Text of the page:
For the whole story, check out the June 24th, 2011 mission update by Dave McComas on the Official IBEX Web Site (ibex.swri.edu) .
The real challenge was to find an orbit that we could control for a long time. The original orbit could only be predicted for about 3 years. Cislunar space is a crazy place to try and fly a long-term trajectory; the slightest change in initial conditions can cause completely different trajectories years later. Because IBEX’s original orbit was often closer to the Moon than to the Earth, it was performing gravity assists regularly. The uncertainty in our initial conditions from orbit estimation knowledge and attitude re-pointing maneuvers would cause nearly identical trajectory predictions to eventually experience different gravity assist geometries, and the slightest change in that geometry during the encounter causes huge differences in the subsequent trajectory. Some predictions would hit the Earth (not a good thing for most space missions, by the way) and others would escape the Earth-Moon system (great for science, but not so good for communicating with a spacecraft designed to stay close to Earth.) Our new orbit keeps the apogee away from the Moon and has reduced the sensitivities. We can now predict this trajectory well beyond 11 years now so we can get the full Solar Cycle.
Here is our original trajectory in an Earth-centered Inertial (Mean Earth Equator and Mean Equinox of J2000.0) Coordinate system:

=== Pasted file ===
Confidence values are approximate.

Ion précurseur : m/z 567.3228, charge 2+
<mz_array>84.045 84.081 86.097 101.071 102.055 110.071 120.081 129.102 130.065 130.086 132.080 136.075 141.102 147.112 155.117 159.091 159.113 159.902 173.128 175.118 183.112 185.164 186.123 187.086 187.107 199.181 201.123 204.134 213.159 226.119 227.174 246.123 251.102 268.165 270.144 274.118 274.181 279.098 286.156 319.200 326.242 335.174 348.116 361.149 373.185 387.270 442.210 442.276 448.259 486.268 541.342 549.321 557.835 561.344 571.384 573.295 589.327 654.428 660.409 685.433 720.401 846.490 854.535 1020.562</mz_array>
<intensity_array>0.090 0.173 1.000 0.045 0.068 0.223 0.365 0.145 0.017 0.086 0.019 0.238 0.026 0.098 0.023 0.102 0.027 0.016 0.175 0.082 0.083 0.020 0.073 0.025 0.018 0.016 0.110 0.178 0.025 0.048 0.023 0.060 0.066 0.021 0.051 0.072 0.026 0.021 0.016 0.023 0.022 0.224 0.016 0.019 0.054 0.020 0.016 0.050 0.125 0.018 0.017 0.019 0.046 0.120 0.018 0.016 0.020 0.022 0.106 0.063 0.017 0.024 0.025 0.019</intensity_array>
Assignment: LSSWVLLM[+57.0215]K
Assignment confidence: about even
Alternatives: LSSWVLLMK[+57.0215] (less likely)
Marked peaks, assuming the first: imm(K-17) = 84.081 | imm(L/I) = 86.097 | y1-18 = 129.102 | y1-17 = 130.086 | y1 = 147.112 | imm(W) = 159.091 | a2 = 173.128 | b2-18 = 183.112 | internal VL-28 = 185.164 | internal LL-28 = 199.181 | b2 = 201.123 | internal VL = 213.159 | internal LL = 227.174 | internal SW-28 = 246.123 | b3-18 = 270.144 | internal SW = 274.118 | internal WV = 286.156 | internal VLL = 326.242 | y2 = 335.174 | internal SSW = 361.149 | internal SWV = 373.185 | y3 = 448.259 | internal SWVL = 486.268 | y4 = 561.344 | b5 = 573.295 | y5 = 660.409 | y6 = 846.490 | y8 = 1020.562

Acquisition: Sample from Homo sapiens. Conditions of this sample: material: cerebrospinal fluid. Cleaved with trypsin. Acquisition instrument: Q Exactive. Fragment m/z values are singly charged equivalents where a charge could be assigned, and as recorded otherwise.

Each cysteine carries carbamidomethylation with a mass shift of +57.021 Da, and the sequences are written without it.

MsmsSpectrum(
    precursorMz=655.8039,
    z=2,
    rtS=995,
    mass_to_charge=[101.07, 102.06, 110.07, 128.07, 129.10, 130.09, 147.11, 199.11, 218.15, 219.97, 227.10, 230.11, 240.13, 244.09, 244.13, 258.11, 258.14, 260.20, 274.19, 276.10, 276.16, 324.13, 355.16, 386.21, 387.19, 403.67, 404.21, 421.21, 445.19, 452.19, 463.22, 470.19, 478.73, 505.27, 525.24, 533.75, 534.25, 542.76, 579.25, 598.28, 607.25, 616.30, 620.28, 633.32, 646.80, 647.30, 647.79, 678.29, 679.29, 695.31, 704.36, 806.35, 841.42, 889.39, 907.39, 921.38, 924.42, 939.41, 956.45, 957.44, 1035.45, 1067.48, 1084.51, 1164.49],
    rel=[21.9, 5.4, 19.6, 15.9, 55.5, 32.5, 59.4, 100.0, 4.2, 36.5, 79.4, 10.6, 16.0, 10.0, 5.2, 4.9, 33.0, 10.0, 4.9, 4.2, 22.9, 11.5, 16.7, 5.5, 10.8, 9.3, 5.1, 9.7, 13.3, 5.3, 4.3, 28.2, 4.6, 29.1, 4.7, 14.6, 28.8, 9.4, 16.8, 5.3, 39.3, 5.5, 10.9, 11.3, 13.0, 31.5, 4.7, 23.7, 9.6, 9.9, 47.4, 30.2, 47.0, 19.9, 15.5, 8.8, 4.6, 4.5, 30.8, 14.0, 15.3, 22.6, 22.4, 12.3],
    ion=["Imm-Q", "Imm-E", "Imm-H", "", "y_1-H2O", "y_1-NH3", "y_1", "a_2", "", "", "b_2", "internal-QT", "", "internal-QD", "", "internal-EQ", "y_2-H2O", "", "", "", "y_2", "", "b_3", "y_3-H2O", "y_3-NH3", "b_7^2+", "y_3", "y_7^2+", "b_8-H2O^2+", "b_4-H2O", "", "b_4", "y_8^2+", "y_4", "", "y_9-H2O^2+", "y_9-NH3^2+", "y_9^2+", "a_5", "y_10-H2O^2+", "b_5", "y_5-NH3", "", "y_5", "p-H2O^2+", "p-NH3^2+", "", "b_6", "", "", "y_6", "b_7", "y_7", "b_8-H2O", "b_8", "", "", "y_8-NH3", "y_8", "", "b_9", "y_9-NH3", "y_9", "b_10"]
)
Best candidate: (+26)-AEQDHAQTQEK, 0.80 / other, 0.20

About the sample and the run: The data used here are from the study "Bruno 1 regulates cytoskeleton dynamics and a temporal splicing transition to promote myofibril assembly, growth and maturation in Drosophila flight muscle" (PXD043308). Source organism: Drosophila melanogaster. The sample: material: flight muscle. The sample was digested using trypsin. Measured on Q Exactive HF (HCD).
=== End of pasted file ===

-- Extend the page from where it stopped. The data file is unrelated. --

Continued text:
The Earth is hard to see, but it is in the center, and the white circle is the Moon’s orbit. Now here it is in the Earth-Moon Rotating coordinate system; note the apogees that come close to the Moon:
In this rotating system the Earth and the Moon are both pretty much fixed (although the Moon moves up and down a bit because of its orbit’s eccentricity). The Earth is still in the center, and the Moon at the top of the white circle. The white line connects the Earth to the Moon (Don’t look for that with your telescope).
Here is our new orbit in Earth Inertial – not really all that different from the original (just a slightly larger semi-major axis and higher radius of perigee):
And here it is in the Earth-Moon rotating frame:
Note that the apogees stay far away from the Moon, so the gravity assists are much weaker. The spacecraft is always very near perigee when it crosses the Earth-Moon line. (And, no, the spacecraft trajectory is not perturbed by that big white line.)
For more information on the IBEX Flight Dynamics, check out the white papers at the Applied Defense Solutions website.